dollar payment to be made at time t + n:
D (t, n) =

1+rt,n 2n


Using the synthetic argument, we can calculate the time 0 swap rate
so as:
1 D (0, T )
s0 = 2 2T
i=1 D (0, i/2)


We can see that the swap rate so is, in fact, the par rate of a coupon
bearing bond. That is, so is the coupon rate of a bond sold at par.


Swaptions are options on interest rate swaps.

An in- for T European swaption is a contract that gives the holder

the right, not the obligation, to enter a T year swap at some future date

at a pre known rate K. Let s be the time- T-year swap rate. The

payo of the swaption at the exercise date :

(K s )+ P /2 (receiver s swaption)

(s K)+ P /2 (payer s swaption),


P = D(, 0.5) + D(, 1)+, . . . , +D(, T ) is the time value of the stream

of dollars paid semi annually between and + T.

American Swaptions




No-Call Period

0 1 2 3

Figure 4: Swap cash ows, receive xed.

Swaptions Valuation
At the exercise date , the moneyness of the swaption depends
on the T year swap rate sT , at time , which is unknown at time
The usual approach (the Black-Model) is to assume that the
swap rate s , is log-normal. The pricing formula is very similar
to that of Black and Scholes.
The value of the swaption depends on the distribution, in par
ticular, the volatility of s .
If the future swap rate s , is known for certain at time 0, then
the swaption is worthless.

Caps and Floors

An interest rate cap gives the buyer the right, not the obligation, to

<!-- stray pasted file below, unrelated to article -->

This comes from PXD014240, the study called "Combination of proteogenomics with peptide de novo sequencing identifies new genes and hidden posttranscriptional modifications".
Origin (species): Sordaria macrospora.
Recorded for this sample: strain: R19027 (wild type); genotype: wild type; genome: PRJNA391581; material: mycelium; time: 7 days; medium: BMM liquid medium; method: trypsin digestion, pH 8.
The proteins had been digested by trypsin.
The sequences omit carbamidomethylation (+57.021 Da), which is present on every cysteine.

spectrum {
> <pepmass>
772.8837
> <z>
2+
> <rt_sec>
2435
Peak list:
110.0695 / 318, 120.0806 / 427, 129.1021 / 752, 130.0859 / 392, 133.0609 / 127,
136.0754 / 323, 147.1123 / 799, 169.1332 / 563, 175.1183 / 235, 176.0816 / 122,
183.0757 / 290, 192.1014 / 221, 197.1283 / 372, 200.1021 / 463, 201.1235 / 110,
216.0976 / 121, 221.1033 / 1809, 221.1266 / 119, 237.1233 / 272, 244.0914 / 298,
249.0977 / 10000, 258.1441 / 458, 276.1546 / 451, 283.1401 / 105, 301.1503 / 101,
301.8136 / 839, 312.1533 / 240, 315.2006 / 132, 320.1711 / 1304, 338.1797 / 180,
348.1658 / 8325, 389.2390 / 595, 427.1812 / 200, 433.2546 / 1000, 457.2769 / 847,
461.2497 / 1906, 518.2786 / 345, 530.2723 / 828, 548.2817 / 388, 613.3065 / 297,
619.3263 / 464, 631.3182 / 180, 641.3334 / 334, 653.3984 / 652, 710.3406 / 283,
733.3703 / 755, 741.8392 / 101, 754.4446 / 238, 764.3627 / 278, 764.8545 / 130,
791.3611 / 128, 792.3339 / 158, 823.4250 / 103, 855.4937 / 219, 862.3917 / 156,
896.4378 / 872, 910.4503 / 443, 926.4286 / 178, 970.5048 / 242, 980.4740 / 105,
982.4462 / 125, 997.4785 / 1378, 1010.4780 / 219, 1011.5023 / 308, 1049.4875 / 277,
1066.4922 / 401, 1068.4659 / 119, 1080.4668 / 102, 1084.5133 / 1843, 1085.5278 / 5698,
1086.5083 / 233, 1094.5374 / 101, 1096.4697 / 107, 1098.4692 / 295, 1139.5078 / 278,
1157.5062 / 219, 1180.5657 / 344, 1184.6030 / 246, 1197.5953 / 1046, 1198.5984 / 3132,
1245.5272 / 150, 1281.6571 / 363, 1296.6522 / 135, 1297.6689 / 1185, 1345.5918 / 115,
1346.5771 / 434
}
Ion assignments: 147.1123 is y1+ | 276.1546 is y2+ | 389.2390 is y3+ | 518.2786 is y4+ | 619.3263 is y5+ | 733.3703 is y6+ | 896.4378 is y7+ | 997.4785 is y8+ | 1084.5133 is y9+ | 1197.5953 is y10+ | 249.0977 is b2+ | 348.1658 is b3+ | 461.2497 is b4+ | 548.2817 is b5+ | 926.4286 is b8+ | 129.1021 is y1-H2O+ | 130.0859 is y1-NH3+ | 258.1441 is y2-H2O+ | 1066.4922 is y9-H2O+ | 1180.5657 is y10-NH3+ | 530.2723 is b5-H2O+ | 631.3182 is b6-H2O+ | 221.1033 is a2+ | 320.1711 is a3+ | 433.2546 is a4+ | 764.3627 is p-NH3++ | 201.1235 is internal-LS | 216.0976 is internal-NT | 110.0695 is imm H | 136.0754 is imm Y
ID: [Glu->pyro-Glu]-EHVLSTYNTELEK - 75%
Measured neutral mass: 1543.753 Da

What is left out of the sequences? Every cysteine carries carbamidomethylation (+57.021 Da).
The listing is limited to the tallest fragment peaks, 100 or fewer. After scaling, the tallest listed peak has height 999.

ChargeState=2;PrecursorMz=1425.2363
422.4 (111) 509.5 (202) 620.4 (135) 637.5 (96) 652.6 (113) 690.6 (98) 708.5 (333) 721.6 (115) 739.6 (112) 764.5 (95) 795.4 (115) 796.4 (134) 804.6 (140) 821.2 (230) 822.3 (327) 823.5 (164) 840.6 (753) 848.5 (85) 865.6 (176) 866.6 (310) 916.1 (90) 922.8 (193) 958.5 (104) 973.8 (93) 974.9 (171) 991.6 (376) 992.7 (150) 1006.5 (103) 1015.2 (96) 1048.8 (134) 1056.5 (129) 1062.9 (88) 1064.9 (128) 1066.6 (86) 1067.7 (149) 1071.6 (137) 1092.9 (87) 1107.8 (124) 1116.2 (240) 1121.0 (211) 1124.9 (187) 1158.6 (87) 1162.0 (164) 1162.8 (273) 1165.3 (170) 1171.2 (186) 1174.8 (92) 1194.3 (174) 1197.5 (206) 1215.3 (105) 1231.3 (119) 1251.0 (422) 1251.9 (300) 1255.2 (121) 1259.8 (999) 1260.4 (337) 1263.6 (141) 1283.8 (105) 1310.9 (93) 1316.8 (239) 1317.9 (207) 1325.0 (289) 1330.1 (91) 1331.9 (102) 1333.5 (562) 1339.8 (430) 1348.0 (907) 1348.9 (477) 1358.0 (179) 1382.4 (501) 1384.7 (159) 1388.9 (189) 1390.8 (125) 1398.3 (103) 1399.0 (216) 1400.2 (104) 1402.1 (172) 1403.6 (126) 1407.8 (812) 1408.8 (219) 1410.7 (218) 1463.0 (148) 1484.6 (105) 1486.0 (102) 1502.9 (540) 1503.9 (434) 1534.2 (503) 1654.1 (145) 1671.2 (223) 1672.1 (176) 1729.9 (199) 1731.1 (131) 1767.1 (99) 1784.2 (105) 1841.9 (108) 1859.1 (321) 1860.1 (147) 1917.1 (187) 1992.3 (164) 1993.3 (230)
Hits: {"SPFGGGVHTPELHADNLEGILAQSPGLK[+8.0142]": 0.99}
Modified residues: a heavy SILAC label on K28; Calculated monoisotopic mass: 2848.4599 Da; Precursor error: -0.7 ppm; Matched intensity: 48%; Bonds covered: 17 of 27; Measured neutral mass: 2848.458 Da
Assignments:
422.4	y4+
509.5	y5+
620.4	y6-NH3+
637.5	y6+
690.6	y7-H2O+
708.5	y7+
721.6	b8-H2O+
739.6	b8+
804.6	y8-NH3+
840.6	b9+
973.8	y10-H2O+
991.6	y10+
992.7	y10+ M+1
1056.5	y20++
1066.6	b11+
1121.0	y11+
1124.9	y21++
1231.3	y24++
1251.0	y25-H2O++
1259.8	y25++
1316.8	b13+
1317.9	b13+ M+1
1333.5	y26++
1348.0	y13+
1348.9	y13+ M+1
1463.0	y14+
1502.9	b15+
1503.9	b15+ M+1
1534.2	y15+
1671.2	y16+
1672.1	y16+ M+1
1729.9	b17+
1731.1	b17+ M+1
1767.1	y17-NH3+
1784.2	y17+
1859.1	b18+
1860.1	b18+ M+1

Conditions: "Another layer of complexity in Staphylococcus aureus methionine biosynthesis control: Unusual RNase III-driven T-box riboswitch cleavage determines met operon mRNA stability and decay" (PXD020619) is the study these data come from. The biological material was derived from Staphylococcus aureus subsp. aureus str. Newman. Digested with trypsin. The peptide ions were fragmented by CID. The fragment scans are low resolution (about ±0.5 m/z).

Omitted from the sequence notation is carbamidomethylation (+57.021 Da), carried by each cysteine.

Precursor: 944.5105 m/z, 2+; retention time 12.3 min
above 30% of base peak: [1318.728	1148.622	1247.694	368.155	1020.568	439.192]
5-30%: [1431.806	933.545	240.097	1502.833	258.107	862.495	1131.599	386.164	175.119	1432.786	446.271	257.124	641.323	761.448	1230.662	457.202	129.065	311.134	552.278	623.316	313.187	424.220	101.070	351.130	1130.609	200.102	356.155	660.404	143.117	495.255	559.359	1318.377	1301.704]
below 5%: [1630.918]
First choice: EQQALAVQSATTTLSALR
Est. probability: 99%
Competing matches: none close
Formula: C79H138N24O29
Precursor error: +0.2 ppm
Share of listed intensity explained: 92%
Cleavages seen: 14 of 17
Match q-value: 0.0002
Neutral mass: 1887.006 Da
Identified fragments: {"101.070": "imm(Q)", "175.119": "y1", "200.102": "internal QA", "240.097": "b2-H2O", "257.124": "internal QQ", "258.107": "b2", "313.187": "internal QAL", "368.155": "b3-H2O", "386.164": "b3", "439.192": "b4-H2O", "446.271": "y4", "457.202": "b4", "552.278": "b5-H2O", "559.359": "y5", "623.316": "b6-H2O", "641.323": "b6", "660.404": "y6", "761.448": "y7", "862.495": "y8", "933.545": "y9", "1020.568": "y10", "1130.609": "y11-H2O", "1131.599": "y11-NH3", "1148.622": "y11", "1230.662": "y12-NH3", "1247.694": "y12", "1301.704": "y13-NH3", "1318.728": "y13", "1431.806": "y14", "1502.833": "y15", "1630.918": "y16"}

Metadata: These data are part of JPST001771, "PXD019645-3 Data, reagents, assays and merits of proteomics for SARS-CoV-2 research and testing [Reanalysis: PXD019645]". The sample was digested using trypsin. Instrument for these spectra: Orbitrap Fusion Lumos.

receive the dierence in the interest cost (on some notional amount) any
time a specied index of market interest rates rises above a stipulated
cap rate.
Caps evolved from interest rate guarantees that xed a maximum level
of interest payable on oating rate loans.
The advent of trading in over the counter interest rate caps dates back
to 1985, when banks began to strip such guarantees from oating rate
notes to sell to the market.
The leveraged buyout boom of the 1980s spurred the evolution of the
market for interest rate caps. Firms engaged in leveraged buyouts typ
ically took on large quantities of short term debt, which made them
vulnerable to nancial distress in the event of a rise in interest rates.
As a result, lenders began requiring such borrowers to buy interest rate
caps to reduce the risk of nancial distress.
Similar in structure to a cap, an interest rate oor gives the buyer the
right to receive the dierence in the interest cost any time a specied
index of market interest rates falls below a stipulated oor rate.

Swaptions and Caps

Caps and swaptions are generally traded as separate products in the

nancial markets, and the models used to value caps are typically dif
ferent from those used to value swaptions.
Furthermore, most Wall Street rms use a piecemeal approach to cali
brating their models for caps and swaptions, making it dicult to eval
uate whether these derivatives are fairly priced relative to each other.
Financial theory, however, implies no arbitrage relations for the cap and
swaption prices.
A cap can be represented as a portfolio of options on individual forward rates. In contrast, a swaption can be viewed as an option on the